The Trump presidency spells disaster for the estimated 50,000 Irish illegally living in the US, a leading immigration lawyer has warned.
Caro Kinsella expects Donald Trump to sign orders authorising the deportation of illegals with criminal records within days, before broadening deportations out to all illegals.
Mr Trump pledged to take action on "criminal illegals" within his first 100 days in office.
Having already signed an executive order aimed at dismantling Obamacare, Limerick-born Ms Kinsella fully expects the US president's next major action will be to follow up on his campaign pledges on illegal immigrants.
The Florida-based attorney said Mr Trump would want to show "shock and awe" in the first days of his presidency.
"When the executive order is signed, the deportations are going to be at a rate that is mindblowing," she said.
In an interview with the Irish Independent, she said immigration authorities already had lists of illegals compiled and ready to go for when Mr Trump signs the executive order.
However, she believes deportations will move to an even higher pace if Mr Trump carries out his promise to do away with so-called sanctuary cities, where it is easier for illegals to live as they do not have to give law enforcement agencies information about their immigration status.
While Mr Trump has consistently pledged to kick out foreign criminals, just how stringent the definition of "criminal" will be remains to be seen.
"It is very worrying when he says criminal, because he hasn't defined it," Ms Kinsella said.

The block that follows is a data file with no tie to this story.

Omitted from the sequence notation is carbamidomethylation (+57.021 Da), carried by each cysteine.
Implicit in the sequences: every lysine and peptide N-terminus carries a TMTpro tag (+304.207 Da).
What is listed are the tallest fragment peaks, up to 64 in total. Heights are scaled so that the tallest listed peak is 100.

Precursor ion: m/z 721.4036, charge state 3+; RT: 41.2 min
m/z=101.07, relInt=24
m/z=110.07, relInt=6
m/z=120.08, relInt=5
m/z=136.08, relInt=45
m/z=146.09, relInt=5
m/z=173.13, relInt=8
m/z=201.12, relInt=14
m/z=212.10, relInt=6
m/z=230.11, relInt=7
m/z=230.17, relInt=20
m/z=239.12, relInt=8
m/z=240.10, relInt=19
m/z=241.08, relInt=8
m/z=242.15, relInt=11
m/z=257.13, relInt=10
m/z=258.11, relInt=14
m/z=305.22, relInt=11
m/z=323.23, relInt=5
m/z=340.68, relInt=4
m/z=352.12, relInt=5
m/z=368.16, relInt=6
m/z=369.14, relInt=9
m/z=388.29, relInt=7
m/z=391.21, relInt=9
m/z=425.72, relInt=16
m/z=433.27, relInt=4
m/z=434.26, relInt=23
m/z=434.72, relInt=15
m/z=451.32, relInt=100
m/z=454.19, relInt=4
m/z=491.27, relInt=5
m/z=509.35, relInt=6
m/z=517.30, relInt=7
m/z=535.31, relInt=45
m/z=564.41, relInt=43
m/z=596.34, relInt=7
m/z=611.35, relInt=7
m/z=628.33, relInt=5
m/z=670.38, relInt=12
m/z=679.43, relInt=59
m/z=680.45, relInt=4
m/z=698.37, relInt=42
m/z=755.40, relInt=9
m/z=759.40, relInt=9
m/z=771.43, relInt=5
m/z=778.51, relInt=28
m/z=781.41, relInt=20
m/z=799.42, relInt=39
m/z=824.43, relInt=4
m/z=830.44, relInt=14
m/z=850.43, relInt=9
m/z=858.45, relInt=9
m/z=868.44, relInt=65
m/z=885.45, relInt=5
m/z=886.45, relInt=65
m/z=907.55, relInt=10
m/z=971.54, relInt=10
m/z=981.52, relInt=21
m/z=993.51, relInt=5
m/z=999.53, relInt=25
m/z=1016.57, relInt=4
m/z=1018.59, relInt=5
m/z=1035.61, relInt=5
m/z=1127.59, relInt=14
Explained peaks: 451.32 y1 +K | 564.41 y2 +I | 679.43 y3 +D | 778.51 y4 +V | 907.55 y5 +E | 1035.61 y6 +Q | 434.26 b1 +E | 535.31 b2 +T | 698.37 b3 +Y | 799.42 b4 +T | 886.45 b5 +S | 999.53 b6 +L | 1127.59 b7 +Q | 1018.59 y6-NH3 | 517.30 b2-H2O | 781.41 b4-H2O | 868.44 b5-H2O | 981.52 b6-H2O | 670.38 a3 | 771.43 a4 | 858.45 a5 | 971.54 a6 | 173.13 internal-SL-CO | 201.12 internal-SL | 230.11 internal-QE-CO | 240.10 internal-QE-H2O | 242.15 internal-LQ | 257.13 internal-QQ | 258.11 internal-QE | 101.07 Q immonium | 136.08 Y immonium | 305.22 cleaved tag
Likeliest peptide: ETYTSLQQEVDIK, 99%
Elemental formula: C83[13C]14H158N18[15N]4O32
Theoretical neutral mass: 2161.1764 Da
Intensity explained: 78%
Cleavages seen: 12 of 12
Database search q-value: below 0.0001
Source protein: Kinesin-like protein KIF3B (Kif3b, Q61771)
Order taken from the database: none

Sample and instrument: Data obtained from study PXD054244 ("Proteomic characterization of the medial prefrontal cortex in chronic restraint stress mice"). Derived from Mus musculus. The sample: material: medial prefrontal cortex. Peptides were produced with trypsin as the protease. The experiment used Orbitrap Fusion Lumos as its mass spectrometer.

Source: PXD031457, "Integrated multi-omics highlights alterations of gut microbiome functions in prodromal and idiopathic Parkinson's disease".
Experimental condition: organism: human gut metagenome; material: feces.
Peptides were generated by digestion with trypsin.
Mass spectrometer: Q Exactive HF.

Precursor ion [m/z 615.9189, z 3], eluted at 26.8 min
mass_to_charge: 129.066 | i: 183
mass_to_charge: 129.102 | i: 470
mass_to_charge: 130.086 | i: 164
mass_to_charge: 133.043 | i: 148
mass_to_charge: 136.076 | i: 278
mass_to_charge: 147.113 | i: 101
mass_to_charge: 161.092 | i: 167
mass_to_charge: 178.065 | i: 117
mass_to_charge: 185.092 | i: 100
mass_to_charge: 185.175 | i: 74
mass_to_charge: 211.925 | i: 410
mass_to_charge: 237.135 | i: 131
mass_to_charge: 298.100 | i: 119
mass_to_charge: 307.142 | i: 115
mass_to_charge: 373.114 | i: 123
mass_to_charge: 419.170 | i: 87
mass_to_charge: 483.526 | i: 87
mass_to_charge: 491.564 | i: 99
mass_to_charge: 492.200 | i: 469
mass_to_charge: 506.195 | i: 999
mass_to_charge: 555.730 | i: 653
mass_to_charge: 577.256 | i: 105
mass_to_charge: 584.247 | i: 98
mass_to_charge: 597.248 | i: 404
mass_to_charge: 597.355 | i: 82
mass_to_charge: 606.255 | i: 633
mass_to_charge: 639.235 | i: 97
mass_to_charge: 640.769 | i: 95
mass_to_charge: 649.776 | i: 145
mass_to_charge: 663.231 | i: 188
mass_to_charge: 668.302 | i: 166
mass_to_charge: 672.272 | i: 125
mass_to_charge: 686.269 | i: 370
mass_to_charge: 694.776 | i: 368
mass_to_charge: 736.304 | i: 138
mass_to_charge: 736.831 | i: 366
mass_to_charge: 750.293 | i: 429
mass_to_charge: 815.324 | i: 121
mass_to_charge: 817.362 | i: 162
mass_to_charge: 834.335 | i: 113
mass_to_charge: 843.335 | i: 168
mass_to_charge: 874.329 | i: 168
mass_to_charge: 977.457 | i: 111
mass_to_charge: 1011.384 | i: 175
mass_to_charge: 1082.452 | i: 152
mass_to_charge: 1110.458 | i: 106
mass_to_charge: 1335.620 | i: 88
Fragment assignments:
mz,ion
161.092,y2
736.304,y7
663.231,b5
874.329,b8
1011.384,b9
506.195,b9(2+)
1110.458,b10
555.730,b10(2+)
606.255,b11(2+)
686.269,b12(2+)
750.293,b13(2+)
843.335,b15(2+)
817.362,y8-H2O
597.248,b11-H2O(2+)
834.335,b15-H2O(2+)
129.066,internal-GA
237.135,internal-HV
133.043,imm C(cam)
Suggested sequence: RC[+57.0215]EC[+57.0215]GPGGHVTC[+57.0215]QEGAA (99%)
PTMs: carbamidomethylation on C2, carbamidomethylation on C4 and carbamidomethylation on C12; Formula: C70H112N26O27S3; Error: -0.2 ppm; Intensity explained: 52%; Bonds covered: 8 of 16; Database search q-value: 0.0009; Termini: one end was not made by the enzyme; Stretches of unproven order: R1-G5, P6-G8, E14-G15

"Are we talking about a guy that had a DUI 10 years ago? How are they going to define criminal?
"If you are a green-card holder and you have committed a shoplifting offence, then that crime can actually have you deported from the US.
"So crimes that are technically innocuous, that are misdemeanours, can have severe consequences, even if you are legal in the US."
Ms Kinsella said many Irish illegals had done well in the US and become prominent businesspeople.
These were people who may have overstayed an initial visa, but had been able to continue working after obtaining a social security number and a state identification card.
"You would be surprised at the type of people who are inside the US without immigration papers," Ms Kinsella said.
"Often they are successful people who have really progressed, but for one reason or another they were remiss with their immigration and as a result now they are in limbo. They could be employing people and have successful businesses."
Ms Kinsella expects the J1 programme, under which Irish students have travelled to the US to work during the summer since the 1960s, will get a stay of execution.
"Down the line, the J1 programme is in jeopardy. But I don't think it is high priority yet," she said.
"Because he wants to do all these other things - mass deportations, building his wall and trying to renegotiate Nafta (North America Free Trade Agreement).
"I think he will do those things first before he comes to the J1 programme."